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The Tragedy of
Hidden Jungle Knowledge

By Dr. Peter W. Kujtan, B.Sc., M.D., Ph.D.

Article printed on page A7 in the March 10, 2010 issue of
The Mississauga News under the feature: Health & Beauty, Medicine Matters.
Portrait of Dr. Peter W. Kujtan, supplied 2005
Dr. Peter W. Kujtan

On the Amazon River
View of spectacular Machu Picchu, Peruvian Andes Dr. Kujtan atop Machu Picchu, Peru
Dr. Kujtan atop Machu Picchu, Peru

There is a romantic idea about the Amazon jungle containing answers to all human disease. Watching "Tarzan" movies as a child imprinted images of what a "jungle" might be on me, but actually traveling through a jungle injects brutal reality into those childhood memories.

The rate of rainforest destruction is shocking and should be of greater concern to us all. Despite the existence of a traditional medical structure, I was surprised to find people relying on jungle shamans in the highlands of Peru. This is probably more likely a result of poverty than belief. Medication is expensive and so is travel to a hospital.

The Shamans are simply locals who have inherited a good knowledge of plants and insects and how they can be used to treat various maladies. Some treatments are simple and straightforward such as drinking "Cocoa" tea from the cocaine family to ward off fatigue and hunger, or inhaling the frangrance of "Mucha" plants to aid breathing problems. Digestive problems seem to be a common complaint and there are numerous concoctions to treat them.

We have a historical perspective on jungle medicine. The arrival of European conquerors in the 16th century introduced new diseases such as measles, smallpox and influenza. Shamans were helpless against the new scourges despite their knowledge of jungle medicine. Study of ancient mummies also suggests South America had endemic syphilis, tuberculosis and cancers. Infections such as malaria, chagas, and yellow fever continue to afflict locals. No wonder, outside of larger centers, there is still mistrust of preventive measures such as immunizations. Many children go without - despite available programs.

It seems contradictory that we in the developed world continue to find new treatments amid the depths of others' poverty. The Amazon is the richest area of diversity on the globe. Locked within it are undiscovered mechanisms regulating plant and animal life that could enrich the health of humans. I am truly saddened that I may be one of a generation who will be the last to witness the Amazon jungle. The loss of this hidden knowledge base containing cures and remedies should be a global priority.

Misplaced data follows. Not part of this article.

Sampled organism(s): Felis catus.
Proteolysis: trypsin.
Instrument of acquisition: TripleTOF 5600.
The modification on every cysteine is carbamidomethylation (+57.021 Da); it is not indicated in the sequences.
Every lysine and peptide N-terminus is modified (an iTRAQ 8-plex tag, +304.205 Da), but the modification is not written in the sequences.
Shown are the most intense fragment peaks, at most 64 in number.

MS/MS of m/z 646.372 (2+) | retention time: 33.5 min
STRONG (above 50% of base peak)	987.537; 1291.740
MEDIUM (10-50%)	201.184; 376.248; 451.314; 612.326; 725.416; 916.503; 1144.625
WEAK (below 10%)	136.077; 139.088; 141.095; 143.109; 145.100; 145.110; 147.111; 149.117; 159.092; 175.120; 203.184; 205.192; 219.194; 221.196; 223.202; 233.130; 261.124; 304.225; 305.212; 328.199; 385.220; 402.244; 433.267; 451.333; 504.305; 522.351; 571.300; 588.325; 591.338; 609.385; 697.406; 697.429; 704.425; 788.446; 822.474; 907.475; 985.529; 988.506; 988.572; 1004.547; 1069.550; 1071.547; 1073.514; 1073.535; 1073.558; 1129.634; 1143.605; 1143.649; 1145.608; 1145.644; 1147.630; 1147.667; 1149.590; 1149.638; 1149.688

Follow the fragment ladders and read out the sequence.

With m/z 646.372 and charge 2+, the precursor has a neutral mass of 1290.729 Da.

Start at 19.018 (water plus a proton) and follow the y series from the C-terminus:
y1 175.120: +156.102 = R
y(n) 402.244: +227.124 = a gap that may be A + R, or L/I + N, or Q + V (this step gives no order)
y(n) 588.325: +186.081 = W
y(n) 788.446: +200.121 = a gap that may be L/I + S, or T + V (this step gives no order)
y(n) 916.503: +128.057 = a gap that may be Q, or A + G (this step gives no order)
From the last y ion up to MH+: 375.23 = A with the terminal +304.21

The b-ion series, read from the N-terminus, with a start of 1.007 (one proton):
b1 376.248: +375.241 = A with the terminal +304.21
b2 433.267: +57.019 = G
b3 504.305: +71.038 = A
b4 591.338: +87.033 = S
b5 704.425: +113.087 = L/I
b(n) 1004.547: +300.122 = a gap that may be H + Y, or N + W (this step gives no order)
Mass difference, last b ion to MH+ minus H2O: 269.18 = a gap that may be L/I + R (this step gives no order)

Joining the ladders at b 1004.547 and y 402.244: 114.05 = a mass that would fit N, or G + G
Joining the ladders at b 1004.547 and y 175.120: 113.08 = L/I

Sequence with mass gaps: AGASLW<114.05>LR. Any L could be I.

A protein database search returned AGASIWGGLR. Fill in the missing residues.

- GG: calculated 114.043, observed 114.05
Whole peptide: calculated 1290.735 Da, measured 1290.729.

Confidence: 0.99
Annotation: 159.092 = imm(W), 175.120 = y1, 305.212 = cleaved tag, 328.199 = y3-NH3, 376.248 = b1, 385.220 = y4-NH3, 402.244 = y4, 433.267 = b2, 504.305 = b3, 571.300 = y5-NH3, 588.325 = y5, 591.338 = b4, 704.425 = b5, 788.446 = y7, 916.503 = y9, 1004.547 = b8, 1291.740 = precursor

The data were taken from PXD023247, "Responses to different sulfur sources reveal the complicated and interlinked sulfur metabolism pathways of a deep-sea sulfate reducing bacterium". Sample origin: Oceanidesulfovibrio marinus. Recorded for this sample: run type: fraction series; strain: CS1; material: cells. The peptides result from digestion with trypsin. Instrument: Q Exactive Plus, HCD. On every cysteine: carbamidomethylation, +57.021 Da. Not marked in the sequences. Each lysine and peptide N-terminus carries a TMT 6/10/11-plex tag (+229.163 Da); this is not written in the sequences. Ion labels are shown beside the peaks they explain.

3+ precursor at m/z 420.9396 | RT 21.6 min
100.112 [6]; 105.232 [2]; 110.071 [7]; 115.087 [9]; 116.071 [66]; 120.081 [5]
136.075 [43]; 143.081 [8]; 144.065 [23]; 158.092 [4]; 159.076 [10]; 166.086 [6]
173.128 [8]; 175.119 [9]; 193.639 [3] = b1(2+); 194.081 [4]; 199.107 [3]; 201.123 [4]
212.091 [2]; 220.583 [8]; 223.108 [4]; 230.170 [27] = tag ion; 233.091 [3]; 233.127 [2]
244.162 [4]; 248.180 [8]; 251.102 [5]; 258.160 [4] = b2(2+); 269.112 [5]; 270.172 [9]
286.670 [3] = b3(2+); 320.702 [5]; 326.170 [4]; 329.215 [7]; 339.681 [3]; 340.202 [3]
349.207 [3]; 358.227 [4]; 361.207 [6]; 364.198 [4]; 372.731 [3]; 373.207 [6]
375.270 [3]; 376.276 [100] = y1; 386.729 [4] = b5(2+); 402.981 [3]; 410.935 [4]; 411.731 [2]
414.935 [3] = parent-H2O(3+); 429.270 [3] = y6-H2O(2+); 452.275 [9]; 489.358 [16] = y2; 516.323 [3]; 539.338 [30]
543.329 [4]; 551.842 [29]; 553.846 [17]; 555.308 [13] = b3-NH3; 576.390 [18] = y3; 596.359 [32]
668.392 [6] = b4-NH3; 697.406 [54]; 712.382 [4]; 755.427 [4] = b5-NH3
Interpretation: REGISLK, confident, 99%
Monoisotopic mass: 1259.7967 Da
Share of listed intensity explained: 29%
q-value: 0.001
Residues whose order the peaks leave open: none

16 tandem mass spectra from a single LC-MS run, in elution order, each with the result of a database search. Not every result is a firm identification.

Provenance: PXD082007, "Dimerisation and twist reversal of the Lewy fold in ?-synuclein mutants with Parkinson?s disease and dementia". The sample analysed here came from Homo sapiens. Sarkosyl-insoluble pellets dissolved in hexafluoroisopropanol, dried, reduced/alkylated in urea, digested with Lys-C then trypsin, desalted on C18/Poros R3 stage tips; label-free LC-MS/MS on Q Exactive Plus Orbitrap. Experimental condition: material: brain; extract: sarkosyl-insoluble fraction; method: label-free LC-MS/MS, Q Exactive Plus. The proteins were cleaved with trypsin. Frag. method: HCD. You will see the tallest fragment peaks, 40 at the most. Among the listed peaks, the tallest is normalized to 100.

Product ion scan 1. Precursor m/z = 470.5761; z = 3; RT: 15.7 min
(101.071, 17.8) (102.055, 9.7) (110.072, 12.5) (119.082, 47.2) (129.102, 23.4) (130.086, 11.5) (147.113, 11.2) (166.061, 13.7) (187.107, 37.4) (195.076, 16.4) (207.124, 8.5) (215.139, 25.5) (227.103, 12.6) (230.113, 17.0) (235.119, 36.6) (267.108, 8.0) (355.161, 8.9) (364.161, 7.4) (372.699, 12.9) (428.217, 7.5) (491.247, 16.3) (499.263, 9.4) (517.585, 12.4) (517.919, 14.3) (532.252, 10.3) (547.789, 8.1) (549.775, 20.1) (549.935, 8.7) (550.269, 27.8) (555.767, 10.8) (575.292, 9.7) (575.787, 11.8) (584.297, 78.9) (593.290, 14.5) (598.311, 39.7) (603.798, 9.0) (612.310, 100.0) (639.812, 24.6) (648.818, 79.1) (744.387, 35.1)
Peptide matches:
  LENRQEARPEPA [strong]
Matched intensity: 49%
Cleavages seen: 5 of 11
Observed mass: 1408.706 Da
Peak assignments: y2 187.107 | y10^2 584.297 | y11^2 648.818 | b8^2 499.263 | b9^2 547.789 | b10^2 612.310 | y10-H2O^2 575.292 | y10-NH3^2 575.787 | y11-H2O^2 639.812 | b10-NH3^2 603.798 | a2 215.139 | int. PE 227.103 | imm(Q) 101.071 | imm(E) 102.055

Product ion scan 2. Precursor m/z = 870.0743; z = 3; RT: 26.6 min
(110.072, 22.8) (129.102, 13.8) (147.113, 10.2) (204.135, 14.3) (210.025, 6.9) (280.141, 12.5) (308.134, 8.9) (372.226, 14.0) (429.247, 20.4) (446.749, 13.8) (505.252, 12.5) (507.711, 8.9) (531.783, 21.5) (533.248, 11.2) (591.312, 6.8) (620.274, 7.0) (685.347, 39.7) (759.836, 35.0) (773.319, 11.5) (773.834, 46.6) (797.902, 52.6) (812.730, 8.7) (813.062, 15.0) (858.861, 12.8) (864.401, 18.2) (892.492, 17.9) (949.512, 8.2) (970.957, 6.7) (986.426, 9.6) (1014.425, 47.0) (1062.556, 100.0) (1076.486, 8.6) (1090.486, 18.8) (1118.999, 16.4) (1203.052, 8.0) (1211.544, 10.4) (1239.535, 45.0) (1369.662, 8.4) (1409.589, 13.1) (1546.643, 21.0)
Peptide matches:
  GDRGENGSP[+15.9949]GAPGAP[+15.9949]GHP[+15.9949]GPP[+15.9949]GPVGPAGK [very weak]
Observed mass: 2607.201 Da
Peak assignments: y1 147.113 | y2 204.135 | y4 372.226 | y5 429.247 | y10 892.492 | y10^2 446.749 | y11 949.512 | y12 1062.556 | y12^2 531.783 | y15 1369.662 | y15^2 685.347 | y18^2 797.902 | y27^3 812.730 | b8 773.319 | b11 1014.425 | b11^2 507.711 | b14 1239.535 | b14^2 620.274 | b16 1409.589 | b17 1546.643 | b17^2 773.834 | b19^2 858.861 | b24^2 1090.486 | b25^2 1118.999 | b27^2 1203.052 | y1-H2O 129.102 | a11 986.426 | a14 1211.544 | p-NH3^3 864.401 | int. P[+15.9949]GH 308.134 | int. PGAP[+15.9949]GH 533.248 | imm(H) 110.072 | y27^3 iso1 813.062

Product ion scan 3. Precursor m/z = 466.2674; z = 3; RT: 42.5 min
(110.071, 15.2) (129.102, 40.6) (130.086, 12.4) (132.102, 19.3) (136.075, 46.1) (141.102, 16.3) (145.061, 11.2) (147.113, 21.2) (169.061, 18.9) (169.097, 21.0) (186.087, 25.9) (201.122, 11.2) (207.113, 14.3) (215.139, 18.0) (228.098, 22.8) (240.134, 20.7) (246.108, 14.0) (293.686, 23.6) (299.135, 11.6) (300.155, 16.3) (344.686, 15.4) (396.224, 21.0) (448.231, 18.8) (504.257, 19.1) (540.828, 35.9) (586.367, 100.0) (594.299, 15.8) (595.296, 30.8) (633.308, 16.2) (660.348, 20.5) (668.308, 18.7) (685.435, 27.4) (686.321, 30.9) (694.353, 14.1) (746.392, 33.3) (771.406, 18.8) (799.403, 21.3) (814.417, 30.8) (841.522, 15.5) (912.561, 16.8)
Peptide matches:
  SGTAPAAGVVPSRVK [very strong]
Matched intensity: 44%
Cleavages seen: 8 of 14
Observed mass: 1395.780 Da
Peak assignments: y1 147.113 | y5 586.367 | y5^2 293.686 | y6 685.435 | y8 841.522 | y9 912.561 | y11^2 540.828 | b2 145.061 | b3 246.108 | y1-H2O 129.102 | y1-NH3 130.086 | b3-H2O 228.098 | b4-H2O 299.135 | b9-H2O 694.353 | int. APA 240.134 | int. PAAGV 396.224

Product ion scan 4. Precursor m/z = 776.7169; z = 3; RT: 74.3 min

Related resources:

Note: A number of Shamanism tours and workshops have sprung up as more people are interested in learning about the healing powers of herbal medicine in the Amazon.

Amazon Rainforest from Wikipedia, the free encyclopedia.

A journey to the Amazon Rainforest for healing. Jungle medicine - David von Ava's story about his journey to Amazon rainforest in May / June 2009 to study shamanic healing tradition of Chayahuita tribe.

Welcome to the Rainforest - Pharmacy to the World from Raintree Nutrition.

Deforestation of the Amazon Rainforest from Wikipedia, the free encyclopedia.

Ayahuasca Traditional Medicinal: The Amazon - Peru.

● Book Review: The Healing Power of Rainforest Herbs: A Guide to Understanding and Using Herbal Medicinals by Leslie Taylor. "A guide to over seventy rainforest botanicals and their uses. Rainforests contain hundreds of plants - over half the planet's vegetation - and for centuries tribal shamans have used these plants as health remedies."

● Book Review: Sacred Plant Medicine: The Wisdom in Native American Herbalism by Stephen Harrod Buhner. Buhner "looks at the long-standing relationship between indigenous peoples and plants and examines the techniques and states of mind these cultures use to communicate with the plant world... For each healing plant described in the book, Buhner presents medicinal uses, preparatory guidelines, and ceremonial elements such as prayers and medicine songs associated with its use ... first in-depth analysis of how the Native Americans communicated with the plant world to heal human ailments."

Large Amazon Forest Reserves Crucial for Species Survival.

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